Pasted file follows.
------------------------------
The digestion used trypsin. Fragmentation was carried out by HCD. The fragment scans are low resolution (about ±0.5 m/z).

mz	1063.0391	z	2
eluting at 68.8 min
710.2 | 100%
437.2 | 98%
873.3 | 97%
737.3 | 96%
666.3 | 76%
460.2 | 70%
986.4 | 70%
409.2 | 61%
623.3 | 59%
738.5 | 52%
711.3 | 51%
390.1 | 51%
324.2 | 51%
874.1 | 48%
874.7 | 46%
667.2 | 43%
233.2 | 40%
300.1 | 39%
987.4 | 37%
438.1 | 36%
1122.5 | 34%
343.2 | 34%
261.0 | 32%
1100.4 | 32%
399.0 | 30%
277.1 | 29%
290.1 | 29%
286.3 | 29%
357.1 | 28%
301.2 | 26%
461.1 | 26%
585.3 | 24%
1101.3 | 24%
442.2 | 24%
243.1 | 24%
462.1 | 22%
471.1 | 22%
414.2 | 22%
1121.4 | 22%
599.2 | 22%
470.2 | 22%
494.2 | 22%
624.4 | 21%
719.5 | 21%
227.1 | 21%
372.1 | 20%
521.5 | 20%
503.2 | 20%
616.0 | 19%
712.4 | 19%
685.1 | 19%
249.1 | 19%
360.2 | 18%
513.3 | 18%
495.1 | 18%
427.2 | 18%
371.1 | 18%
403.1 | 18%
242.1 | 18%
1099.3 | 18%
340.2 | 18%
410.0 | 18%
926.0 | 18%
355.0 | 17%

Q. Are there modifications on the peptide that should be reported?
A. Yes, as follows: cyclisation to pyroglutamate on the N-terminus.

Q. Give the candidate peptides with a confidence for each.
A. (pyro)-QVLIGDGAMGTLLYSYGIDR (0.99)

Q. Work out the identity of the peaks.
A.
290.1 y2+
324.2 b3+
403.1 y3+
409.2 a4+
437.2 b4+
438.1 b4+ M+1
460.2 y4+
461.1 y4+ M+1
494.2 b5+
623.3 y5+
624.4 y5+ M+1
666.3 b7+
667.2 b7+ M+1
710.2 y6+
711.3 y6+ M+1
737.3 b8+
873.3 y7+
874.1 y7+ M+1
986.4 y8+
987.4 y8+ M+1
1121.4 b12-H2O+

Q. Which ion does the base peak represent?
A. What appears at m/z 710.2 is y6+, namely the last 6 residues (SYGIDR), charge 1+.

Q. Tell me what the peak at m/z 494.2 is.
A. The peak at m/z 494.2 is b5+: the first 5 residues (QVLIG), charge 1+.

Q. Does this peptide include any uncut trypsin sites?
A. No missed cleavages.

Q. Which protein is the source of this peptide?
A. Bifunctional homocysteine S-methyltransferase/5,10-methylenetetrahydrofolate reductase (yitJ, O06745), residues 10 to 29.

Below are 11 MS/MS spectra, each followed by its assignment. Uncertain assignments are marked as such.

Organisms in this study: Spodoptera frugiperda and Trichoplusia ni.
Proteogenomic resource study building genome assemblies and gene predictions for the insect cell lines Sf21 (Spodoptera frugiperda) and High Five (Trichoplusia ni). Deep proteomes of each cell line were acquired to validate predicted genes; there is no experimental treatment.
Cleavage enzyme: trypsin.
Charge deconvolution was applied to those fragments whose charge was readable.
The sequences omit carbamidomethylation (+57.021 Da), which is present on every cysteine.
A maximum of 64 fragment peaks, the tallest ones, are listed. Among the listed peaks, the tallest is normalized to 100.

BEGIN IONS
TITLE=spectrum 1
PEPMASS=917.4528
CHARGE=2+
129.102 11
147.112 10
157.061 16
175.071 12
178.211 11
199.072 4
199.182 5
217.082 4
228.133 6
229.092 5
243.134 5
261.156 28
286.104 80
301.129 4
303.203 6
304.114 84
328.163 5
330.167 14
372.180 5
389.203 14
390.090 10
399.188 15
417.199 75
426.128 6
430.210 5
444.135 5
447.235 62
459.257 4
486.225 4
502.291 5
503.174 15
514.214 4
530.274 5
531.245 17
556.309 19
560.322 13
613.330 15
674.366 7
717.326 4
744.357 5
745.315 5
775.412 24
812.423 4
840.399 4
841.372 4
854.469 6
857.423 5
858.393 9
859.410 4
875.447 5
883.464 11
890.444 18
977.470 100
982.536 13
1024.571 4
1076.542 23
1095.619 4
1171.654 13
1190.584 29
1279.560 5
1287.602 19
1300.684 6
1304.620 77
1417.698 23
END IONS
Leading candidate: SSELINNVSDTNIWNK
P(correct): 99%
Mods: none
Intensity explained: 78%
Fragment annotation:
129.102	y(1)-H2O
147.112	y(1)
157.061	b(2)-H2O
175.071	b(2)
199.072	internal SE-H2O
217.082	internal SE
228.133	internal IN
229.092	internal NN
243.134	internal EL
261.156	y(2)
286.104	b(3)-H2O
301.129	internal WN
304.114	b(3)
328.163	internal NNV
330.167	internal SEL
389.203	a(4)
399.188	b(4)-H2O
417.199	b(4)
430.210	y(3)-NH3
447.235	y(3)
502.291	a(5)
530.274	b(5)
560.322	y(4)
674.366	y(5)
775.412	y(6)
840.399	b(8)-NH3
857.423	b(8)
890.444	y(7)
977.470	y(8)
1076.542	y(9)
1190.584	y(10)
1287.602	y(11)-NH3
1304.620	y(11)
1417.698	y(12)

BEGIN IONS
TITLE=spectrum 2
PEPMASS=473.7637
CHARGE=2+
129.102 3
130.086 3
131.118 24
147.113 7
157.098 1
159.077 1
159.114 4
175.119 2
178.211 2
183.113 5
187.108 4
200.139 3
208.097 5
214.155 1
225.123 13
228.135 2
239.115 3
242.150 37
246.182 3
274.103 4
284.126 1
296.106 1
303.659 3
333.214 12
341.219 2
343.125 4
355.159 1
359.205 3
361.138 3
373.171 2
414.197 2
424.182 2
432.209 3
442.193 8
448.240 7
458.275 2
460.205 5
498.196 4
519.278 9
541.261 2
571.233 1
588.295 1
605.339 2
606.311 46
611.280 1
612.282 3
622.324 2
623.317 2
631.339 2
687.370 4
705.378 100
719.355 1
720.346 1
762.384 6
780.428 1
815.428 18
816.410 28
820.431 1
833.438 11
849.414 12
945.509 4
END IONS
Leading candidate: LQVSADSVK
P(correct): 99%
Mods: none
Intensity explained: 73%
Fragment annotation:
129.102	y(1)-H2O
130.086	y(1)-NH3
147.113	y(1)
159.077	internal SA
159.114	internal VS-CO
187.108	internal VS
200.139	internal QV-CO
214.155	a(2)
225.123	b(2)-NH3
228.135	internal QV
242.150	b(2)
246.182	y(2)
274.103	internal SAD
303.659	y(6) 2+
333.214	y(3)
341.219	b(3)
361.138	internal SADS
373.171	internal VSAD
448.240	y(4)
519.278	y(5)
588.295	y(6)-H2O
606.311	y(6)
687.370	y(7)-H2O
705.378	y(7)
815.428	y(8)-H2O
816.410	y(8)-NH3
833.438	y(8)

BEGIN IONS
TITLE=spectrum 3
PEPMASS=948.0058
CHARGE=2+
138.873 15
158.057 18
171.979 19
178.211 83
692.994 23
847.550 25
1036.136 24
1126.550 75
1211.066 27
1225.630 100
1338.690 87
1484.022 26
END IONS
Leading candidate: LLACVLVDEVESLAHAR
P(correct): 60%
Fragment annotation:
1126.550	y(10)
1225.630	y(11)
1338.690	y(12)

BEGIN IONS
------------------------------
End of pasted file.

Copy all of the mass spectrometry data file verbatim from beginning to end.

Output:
The digestion used trypsin. Fragmentation was carried out by HCD. The fragment scans are low resolution (about ±0.5 m/z).

mz	1063.0391	z	2
eluting at 68.8 min
710.2 | 100%
437.2 | 98%
873.3 | 97%
737.3 | 96%
666.3 | 76%
460.2 | 70%
986.4 | 70%
409.2 | 61%
623.3 | 59%
738.5 | 52%
711.3 | 51%
390.1 | 51%
324.2 | 51%
874.1 | 48%
874.7 | 46%
667.2 | 43%
233.2 | 40%
300.1 | 39%
987.4 | 37%
438.1 | 36%
1122.5 | 34%
343.2 | 34%
261.0 | 32%
1100.4 | 32%
399.0 | 30%
277.1 | 29%
290.1 | 29%
286.3 | 29%
357.1 | 28%
301.2 | 26%
461.1 | 26%
585.3 | 24%
1101.3 | 24%
442.2 | 24%
243.1 | 24%
462.1 | 22%
471.1 | 22%
414.2 | 22%
1121.4 | 22%
599.2 | 22%
470.2 | 22%
494.2 | 22%
624.4 | 21%
719.5 | 21%
227.1 | 21%
372.1 | 20%
521.5 | 20%
503.2 | 20%
616.0 | 19%
712.4 | 19%
685.1 | 19%
249.1 | 19%
360.2 | 18%
513.3 | 18%
495.1 | 18%
427.2 | 18%
371.1 | 18%
403.1 | 18%
242.1 | 18%
1099.3 | 18%
340.2 | 18%
410.0 | 18%
926.0 | 18%
355.0 | 17%

Q. Are there modifications on the peptide that should be reported?
A. Yes, as follows: cyclisation to pyroglutamate on the N-terminus.

Q. Give the candidate peptides with a confidence for each.
A. (pyro)-QVLIGDGAMGTLLYSYGIDR (0.99)

Q. Work out the identity of the peaks.
A.
290.1 y2+
324.2 b3+
403.1 y3+
409.2 a4+
437.2 b4+
438.1 b4+ M+1
460.2 y4+
461.1 y4+ M+1
494.2 b5+
623.3 y5+
624.4 y5+ M+1
666.3 b7+
667.2 b7+ M+1
710.2 y6+
711.3 y6+ M+1
737.3 b8+
873.3 y7+
874.1 y7+ M+1
986.4 y8+
987.4 y8+ M+1
1121.4 b12-H2O+

Q. Which ion does the base peak represent?
A. What appears at m/z 710.2 is y6+, namely the last 6 residues (SYGIDR), charge 1+.

Q. Tell me what the peak at m/z 494.2 is.
A. The peak at m/z 494.2 is b5+: the first 5 residues (QVLIG), charge 1+.

Q. Does this peptide include any uncut trypsin sites?
A. No missed cleavages.

Q. Which protein is the source of this peptide?
A. Bifunctional homocysteine S-methyltransferase/5,10-methylenetetrahydrofolate reductase (yitJ, O06745), residues 10 to 29.

Below are 11 MS/MS spectra, each followed by its assignment. Uncertain assignments are marked as such.

Organisms in this study: Spodoptera frugiperda and Trichoplusia ni.
Proteogenomic resource study building genome assemblies and gene predictions for the insect cell lines Sf21 (Spodoptera frugiperda) and High Five (Trichoplusia ni). Deep proteomes of each cell line were acquired to validate predicted genes; there is no experimental treatment.
Cleavage enzyme: trypsin.
Charge deconvolution was applied to those fragments whose charge was readable.
The sequences omit carbamidomethylation (+57.021 Da), which is present on every cysteine.
A maximum of 64 fragment peaks, the tallest ones, are listed. Among the listed peaks, the tallest is normalized to 100.

BEGIN IONS
TITLE=spectrum 1
PEPMASS=917.4528
CHARGE=2+
129.102 11
147.112 10
157.061 16
175.071 12
178.211 11
199.072 4
199.182 5
217.082 4
228.133 6
229.092 5
243.134 5
261.156 28
286.104 80
301.129 4
303.203 6
304.114 84
328.163 5
330.167 14
372.180 5
389.203 14
390.090 10
399.188 15
417.199 75
426.128 6
430.210 5
444.135 5
447.235 62
459.257 4
486.225 4
502.291 5
503.174 15
514.214 4
530.274 5
531.245 17
556.309 19
560.322 13
613.330 15
674.366 7
717.326 4
744.357 5
745.315 5
775.412 24
812.423 4
840.399 4
841.372 4
854.469 6
857.423 5
858.393 9
859.410 4
875.447 5
883.464 11
890.444 18
977.470 100
982.536 13
1024.571 4
1076.542 23
1095.619 4
1171.654 13
1190.584 29
1279.560 5
1287.602 19
1300.684 6
1304.620 77
1417.698 23
END IONS
Leading candidate: SSELINNVSDTNIWNK
P(correct): 99%
Mods: none
Intensity explained: 78%
Fragment annotation:
129.102	y(1)-H2O
147.112	y(1)
157.061	b(2)-H2O
175.071	b(2)
199.072	internal SE-H2O
217.082	internal SE
228.133	internal IN
229.092	internal NN
243.134	internal EL
261.156	y(2)
286.104	b(3)-H2O
301.129	internal WN
304.114	b(3)
328.163	internal NNV
330.167	internal SEL
389.203	a(4)
399.188	b(4)-H2O
417.199	b(4)
430.210	y(3)-NH3
447.235	y(3)
502.291	a(5)
530.274	b(5)
560.322	y(4)
674.366	y(5)
775.412	y(6)
840.399	b(8)-NH3
857.423	b(8)
890.444	y(7)
977.470	y(8)
1076.542	y(9)
1190.584	y(10)
1287.602	y(11)-NH3
1304.620	y(11)
1417.698	y(12)

BEGIN IONS
TITLE=spectrum 2
PEPMASS=473.7637
CHARGE=2+
129.102 3
130.086 3
131.118 24
147.113 7
157.098 1
159.077 1
159.114 4
175.119 2
178.211 2
183.113 5
187.108 4
200.139 3
208.097 5
214.155 1
225.123 13
228.135 2
239.115 3
242.150 37
246.182 3
274.103 4
284.126 1
296.106 1
303.659 3
333.214 12
341.219 2
343.125 4
355.159 1
359.205 3
361.138 3
373.171 2
414.197 2
424.182 2
432.209 3
442.193 8
448.240 7
458.275 2
460.205 5
498.196 4
519.278 9
541.261 2
571.233 1
588.295 1
605.339 2
606.311 46
611.280 1
612.282 3
622.324 2
623.317 2
631.339 2
687.370 4
705.378 100
719.355 1
720.346 1
762.384 6
780.428 1
815.428 18
816.410 28
820.431 1
833.438 11
849.414 12
945.509 4
END IONS
Leading candidate: LQVSADSVK
P(correct): 99%
Mods: none
Intensity explained: 73%
Fragment annotation:
129.102	y(1)-H2O
130.086	y(1)-NH3
147.113	y(1)
159.077	internal SA
159.114	internal VS-CO
187.108	internal VS
200.139	internal QV-CO
214.155	a(2)
225.123	b(2)-NH3
228.135	internal QV
242.150	b(2)
246.182	y(2)
274.103	internal SAD
303.659	y(6) 2+
333.214	y(3)
341.219	b(3)
361.138	internal SADS
373.171	internal VSAD
448.240	y(4)
519.278	y(5)
588.295	y(6)-H2O
606.311	y(6)
687.370	y(7)-H2O
705.378	y(7)
815.428	y(8)-H2O
816.410	y(8)-NH3
833.438	y(8)

BEGIN IONS
TITLE=spectrum 3
PEPMASS=948.0058
CHARGE=2+
138.873 15
158.057 18
171.979 19
178.211 83
692.994 23
847.550 25
1036.136 24
1126.550 75
1211.066 27
1225.630 100
1338.690 87
1484.022 26
END IONS
Leading candidate: LLACVLVDEVESLAHAR
P(correct): 60%
Fragment annotation:
1126.550	y(10)
1225.630	y(11)
1338.690	y(12)

BEGIN IONS